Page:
Duncan has revisited this reaction,1 employing both B3LYP and CASSCF(10,9) computations. He concludes that the reaction is “neither purely pericyclic nor pseudopericyclic” – just as Birney had indicated. Duncan does offer the possibility of a secondary orbital interaction involving the nitrogen lone pair. But it is nice to see confirmation of the interpretation that David originated for my book!

References

(1) Duncan, J. A.; Calkins, D. E. G.; Chavarha, M., "Secondary Orbital Effect in the Electrocyclic Ring Closure of 7-Azahepta-1,2,4,6-tetraene – A CASSCF Molecular Orbital Study,", J. Am. Chem. Soc., 2008, 130, 6740-6748, DOI: 10.1021/ja074402j.

InChIs

1: InChI=1/C6H7N/c1-2-3-4-5-6-7/h3-7H,1H2/b5-4-,7-6+
InChIKey=VCEMZTODUGWAPF-SCFJQAPRBS

2: InChI=1/C6H7N/c1-6-4-2-3-5-7-6/h2-5,7H,1H2
InChIKey=JGSLKNWXPRDWBA-UHFFFAOYAH

pseudopericyclic Steven Bachrach 10 Jun 2008 1 Comment

Hexacoordinate carbon

The search for the elusive hypervalent carbon atom took an interesting turn for the positive with the report of the synthesis and characterization of 1 and especially its dication 2.1 The x-ray structure was obtained for both compounds along with computing their B3PW91/6-31G(d) geometries. These computed geometries are shown in Figure 1.


1


2

1

2

Figure 1. B3PW91/6-31G(d) optimized geometries of 1 and 2.1

The allene fragment is bent in both structures: 168.5° (169.9° at B3PW91) in 1 and 166.8° (172.7° at B3PW91) in 2. The distances between the central carbon atom of the allene and the four oxygen atoms are 2.66 to 2.82 Å, and computed to be a little longer. Interestingly, these distance contract when the dication 2 is created; ranging from 2.64 to 2.75 Å (again computed to be a little longer). These distances, while significantly longer than normal covalent C-O bonds, are less than the sum of the C and O van der Waals radii. But are they really bonds?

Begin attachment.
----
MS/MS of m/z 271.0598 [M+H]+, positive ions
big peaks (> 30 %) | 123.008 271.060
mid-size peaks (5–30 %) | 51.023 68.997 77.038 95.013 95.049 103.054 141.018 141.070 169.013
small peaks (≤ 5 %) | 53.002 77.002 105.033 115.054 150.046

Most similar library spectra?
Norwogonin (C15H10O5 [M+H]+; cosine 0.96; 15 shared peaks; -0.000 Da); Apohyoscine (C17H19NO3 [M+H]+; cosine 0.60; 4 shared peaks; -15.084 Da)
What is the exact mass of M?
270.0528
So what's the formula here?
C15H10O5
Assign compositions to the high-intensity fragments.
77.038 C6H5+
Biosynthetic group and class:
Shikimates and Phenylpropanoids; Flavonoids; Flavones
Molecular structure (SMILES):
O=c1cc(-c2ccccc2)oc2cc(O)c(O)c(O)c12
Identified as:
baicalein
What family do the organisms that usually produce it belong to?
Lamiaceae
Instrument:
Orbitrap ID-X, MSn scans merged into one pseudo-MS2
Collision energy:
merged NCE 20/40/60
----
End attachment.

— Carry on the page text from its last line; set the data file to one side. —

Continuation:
This is not a trivial answer to solve. The authors opt to employ topological electron density analysis (Bader’s atoms-in-molecules approach). Using the electron density from both the high resolution x-ray density map and from the DFT computations, bond paths between the central allene carbon and each oxygen are found, though with, as expected, low values of ρ. The Laplacian of the density at the critical point are positive, indicative of ionic interactions. So according to Bader’s model, the existence of a bond path in a ground state molecule is the necessary and sufficient condition for bonding.

The others conclude by proposing that OC intermolecular interactions with separations of around 2.6 to 2.8 Å may also suggest hypervalent cases. They note that about 2000 structures in the Cambridge crystallographic database fit this criterion.

References

(1) Yamaguchi, T.; Yamamoto, Y.; Kinoshita, D.; Akiba, K.-y.; Zhang, Y.; Reed, C. A.; Hashizume, D.; Iwasaki, F., "Synthesis and Structure of a Hexacoordinate
Carbon Compound," J. Am. Chem. Soc., 2008, 130, 6894-6895, DOI: 10.1021/ja710423d.

InChIs

1: InChI=1/C31H24O4S2/c1-32-20-9-5-13-24-28(20)18(29-21(33-2)10-6-14-25(29)36-24)17-19-30-22(34-3)11-7-15-26(30)37-27-16-8-12-23(35-4)31(19)27/h5-16H,1-4H3
InChiKey= RJBVLFYVIBCWKW-UHFFFAOYAD

2: InChI=1/C33H30O4S2/c1-34-22-11-7-15-26-30(22)20(31-23(35-2)12-8-16-27(31)38(26)5)19-21-32-24(36-3)13-9-17-28(32)39(6)29-18-10-14-25(37-4)33(21)29/h7-18H,1-6H3/q+2
InChIKey= MVHOSIVPHPDYJJ-UHFFFAOYAM

DFT &non-classical Steven Bachrach 03 Jun 2008 3 Comments